Sunday, 8 June 2014

Misery Guts

Lately I’ve wrestled with that age old poser in living with chronic illness; ‘How much is too much information?’
Now, I already grudge the fact that I’ve had to start this post with a question, like some sort of diseased Carrie Bradshaw, but needs must. Although I write this blog and other pieces on Crohn’s Disease, I am active on social networking sites and never shy away from discussing my condition if asked, it doesn’t in any way mean that my life is based solely around my disease. If anything it’s a blessing when I have the opportunity to think about something else for more than 5 minutes. I find it still seems with some I can’t find a happy medium between talking about Crohn’s and all it means for me, and just giving a general overview of the fact that unfortunately, I’m STILL SICK.  
I find it increasingly frustrating when people assume that if they see me having a bad day (or a series of bad days) it must mean that I am depressed or that my personality has somehow warped into that of a misery-guts (pun intended). I understand it’s never all hearts and flowers with Crohn’s, but surely I am permitted some occasional wallowing time? The thing is, it’s not even proper ‘wallowing’ – it’s simply trying to paint on a smile and plough through the day when all I want to do is curl up in bed with a variety of wee cats and a cocktail of drugs until I’m not in gut churning agony. I wholly appreciate that hearing the more gruesome or worrying aspects of my illness must be upsetting for those who care about me, but on the other hand why should I have to edit what I say for fear of upsetting others?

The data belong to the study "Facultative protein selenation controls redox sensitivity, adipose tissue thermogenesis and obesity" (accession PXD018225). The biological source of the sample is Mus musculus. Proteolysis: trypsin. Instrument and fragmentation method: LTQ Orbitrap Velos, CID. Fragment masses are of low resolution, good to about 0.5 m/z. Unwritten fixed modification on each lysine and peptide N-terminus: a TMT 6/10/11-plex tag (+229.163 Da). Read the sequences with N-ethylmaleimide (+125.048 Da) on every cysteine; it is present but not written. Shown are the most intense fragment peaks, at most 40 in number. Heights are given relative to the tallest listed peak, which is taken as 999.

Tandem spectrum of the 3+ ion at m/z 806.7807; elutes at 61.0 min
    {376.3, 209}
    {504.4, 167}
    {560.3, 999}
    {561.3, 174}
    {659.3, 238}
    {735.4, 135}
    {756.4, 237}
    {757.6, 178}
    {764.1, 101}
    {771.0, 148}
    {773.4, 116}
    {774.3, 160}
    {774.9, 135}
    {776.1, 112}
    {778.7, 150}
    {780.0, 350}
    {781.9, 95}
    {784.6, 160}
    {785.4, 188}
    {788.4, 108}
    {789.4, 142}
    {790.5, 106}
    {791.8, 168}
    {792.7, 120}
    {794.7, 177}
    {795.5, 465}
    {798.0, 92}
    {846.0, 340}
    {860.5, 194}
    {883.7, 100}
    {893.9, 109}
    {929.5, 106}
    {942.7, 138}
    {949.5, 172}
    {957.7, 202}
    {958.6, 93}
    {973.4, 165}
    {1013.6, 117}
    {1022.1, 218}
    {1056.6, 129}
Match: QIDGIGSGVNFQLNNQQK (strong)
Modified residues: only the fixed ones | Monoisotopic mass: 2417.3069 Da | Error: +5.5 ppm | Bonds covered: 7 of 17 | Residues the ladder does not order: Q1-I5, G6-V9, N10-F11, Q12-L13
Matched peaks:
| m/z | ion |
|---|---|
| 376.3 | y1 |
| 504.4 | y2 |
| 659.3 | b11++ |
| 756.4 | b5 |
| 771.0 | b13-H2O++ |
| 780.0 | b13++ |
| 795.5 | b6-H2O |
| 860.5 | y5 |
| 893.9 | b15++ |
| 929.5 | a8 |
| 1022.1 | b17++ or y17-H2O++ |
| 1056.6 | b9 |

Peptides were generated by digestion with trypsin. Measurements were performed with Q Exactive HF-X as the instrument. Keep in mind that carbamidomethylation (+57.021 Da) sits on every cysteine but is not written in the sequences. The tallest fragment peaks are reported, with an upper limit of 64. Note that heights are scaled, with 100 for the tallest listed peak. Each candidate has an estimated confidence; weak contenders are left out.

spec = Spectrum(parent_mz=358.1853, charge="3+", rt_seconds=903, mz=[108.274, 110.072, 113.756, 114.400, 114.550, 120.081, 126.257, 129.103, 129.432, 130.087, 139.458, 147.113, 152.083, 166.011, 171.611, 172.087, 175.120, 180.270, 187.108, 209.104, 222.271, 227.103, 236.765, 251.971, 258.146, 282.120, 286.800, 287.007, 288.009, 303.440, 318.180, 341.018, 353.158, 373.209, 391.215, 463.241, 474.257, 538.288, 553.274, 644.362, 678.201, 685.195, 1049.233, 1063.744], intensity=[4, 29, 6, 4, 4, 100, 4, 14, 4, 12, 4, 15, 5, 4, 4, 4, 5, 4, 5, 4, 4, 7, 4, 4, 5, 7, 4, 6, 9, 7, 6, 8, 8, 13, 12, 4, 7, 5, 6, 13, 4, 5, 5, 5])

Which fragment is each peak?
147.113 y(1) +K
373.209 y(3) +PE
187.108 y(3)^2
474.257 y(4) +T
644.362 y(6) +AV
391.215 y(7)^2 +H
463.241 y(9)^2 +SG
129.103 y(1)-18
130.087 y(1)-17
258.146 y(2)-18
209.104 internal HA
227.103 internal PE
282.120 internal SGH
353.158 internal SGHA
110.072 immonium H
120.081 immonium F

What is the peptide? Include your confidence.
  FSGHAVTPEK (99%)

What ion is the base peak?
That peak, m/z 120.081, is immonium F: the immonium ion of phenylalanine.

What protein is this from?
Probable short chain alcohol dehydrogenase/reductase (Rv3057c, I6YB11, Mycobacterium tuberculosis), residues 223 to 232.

I certainly don’t discuss those symptoms that may be considered nauseating for those without Crohn’s, but I often feel I’m forced into the position of having to ‘put a face on’ to spare the feelings of others. It’s ME who has this disease. ME who has to deal with it 24hours a day for the rest of my natural existence, and it’s ME who sometimes gets completely and utterly overwhelmed, and fed up with those far from simple facts. Yes, I am well aware that perhaps that all sounds very child-like and dramatic, and ME-ME-ME-ish, but it’s impossible not to feel that way from time to time.
Crohn’s patients, unless they have entered into that mystical realm of ‘remission’, will experience pain or discomfort of some description almost every day. They will feel nauseous and floored by treatment and fatigue.  And they will often be sick to their bowels talking about it. It’s nice to be able to forget from time to time, and it’s even nicer to feel you can share some of the burden with others.  Don’t forget that we don’t want to feel this way. We certainly don’t want to be type-cast in this particular play as the ‘sick one’ and when we are down it’s because we have normal life and all its problems to deal with alongside a relentless illness.  Crohn’s isn’t something we can predict, or turn off and on when it suits. It hands us varying degrees of misery and how we deal with it depends as much on our immune systems as our outlook. Please bear with us when that can often be as changeable as Scottish weather.


  1. dont edit xx <3

  2. All us Crohnies (and anyone with IBD) are allowed to wallow from time to time. Given what we go through on a daily basis, it's surprising that we don't wallow more! That said, you are as human as the next person and are fully entitled to a wee wallow :-) x